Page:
Study Offers More ‘Bright Ideas’ to Raise Profits and Slash Costs

August’s Bright Ideas Issue of SSI includes the annual Operations & Opportunities Report (OOR). This original research identifies the most promising security technologies, service offerings and vertical markets, as well as the best ways to reduce costs and boost profits, among other data. Many of the questions asked included an “other” option in which respondents could write in the answer. Since not all of that could be included in print, here now are some bonus “Bright Ideas” to fathom:

If you had to identify a primary way to reduce costs in your business, what would it be?

  • Cut health-care premium support  Reduce health-care expenses and insurance costs 
  • Paperless offices 
  • Provide new electronic security equipment to allow staff to multitask 
  • Drive more higher-margin sales 
  • Improve sales training and internal policies procedures to reduce paperwork 
  • Reduce middle management

If you had to identify a primary way to increase profits in your business, what would it be?

  • Great customer service will be returned a hundredfold 
  • Cold calling and following up on the building permits 
  • Improving process control across the board 
  • Streamline internally for smoother operations 
  • Deliver higher value-add services and solutions 

If you had to identify one type of technology to generate more nonrecurring revenues, what would it be?

  • IP video analytics 
  • e-learning products 
  • Special hazard systems 
  • Electrical systems 
  • Cellphone monitoring and blocking 
  • PSIM [physical security information management] 
  • Standalone access control 
  • Distributed antenna systems 

What is the single greatest drain on your company’s bottom line?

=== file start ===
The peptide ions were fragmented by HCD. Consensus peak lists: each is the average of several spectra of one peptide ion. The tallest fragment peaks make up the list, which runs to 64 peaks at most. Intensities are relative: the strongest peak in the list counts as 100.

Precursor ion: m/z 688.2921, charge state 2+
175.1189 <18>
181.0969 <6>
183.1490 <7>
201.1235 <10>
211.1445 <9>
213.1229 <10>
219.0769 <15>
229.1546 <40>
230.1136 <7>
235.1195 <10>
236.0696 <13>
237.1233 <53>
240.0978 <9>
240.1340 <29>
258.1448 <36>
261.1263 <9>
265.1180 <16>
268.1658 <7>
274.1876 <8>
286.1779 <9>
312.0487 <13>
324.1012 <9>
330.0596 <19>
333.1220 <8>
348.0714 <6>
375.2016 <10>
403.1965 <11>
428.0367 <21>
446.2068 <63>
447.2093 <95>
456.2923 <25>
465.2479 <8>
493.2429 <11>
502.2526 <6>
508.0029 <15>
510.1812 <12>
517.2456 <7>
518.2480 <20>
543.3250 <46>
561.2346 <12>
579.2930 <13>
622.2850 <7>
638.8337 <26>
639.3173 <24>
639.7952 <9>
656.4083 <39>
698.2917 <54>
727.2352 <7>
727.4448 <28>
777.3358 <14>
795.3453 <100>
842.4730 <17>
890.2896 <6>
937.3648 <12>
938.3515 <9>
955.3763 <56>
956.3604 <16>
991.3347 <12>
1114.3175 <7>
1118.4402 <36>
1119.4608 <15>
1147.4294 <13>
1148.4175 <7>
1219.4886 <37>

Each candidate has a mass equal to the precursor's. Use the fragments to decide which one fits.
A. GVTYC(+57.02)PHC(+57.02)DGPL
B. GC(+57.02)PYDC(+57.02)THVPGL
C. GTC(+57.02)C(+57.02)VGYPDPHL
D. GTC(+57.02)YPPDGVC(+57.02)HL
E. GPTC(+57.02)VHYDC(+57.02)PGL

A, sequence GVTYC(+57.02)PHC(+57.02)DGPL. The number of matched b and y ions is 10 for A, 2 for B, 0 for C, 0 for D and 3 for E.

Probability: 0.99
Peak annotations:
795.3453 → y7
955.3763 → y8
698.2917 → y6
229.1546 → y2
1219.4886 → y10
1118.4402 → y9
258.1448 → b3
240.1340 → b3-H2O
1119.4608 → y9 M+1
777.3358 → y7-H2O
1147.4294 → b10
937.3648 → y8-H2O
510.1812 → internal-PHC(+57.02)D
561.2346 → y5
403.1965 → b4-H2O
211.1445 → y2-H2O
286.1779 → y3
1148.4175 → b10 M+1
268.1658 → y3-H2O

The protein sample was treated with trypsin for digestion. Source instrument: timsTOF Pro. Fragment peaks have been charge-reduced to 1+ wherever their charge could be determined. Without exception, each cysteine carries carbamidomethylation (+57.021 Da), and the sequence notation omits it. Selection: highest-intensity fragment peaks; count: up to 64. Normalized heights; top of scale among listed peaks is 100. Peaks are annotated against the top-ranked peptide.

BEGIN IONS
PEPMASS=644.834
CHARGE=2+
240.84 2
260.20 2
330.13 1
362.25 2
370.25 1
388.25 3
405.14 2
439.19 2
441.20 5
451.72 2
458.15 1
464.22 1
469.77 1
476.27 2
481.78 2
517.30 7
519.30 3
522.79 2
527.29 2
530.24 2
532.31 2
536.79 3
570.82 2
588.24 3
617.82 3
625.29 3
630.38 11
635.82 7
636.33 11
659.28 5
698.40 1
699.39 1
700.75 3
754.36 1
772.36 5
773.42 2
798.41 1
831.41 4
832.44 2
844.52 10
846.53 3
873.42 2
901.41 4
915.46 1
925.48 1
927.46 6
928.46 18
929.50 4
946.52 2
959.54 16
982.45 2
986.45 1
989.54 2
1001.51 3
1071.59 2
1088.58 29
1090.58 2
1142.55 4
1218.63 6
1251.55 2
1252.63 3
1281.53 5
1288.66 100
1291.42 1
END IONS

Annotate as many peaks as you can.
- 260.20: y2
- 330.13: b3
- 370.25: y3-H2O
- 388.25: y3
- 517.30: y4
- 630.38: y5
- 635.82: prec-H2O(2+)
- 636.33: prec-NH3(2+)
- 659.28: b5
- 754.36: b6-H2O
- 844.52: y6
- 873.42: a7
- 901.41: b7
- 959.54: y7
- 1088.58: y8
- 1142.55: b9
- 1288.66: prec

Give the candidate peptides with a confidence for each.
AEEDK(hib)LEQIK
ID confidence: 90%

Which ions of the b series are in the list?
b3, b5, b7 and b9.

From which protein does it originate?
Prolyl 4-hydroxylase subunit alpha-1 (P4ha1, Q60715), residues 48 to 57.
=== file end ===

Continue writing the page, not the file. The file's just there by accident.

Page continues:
• Conflict resolution terms and conditions 
  • Equipment costs 
  • Creation cost for a new customer 
  • Poor use of internal resources

What is the single greatest boost to your company’s bottom line?

  • High-profile incidents such as school shootings 

In what ways are security contractors leaving “money on the table?”

  • Low-bidding projects 
  • Not providing great customer service 
  • Misunderstanding the selling situation and not getting higher prices when the opportunity presents itself 
  • Cost to replace faulty equipment

Scott Goldfine

About the Author


Scott Goldfine is Editor-in-Chief and Associate Publisher of Security Sales & Integration. Well-versed in the technical and business aspects of electronic security (video surveillance, access control, systems integration, intrusion detection, fire/life safety), Goldfine is nationally recognized as an industry expert and speaker. Goldfine is involved in several security events and organizations, including the Electronic Security Association (ESA), Security Industry Association (SIA), Security Industry Alarm Coalition (SIAC), False Alarm Reduction Association (FARA), ASIS Int'l and more. Goldfine also serves on several boards, including the SIA Marketing Committee, CSAA Marketing and Communications Committee, PSA Cybersecurity Advisory Council and Robolliance. He is a certified alarm technician, former cable-TV tech, audio company entrepreneur, and lifelong electronics and computers enthusiast. Goldfine joined Security Sales & Integration in 1998.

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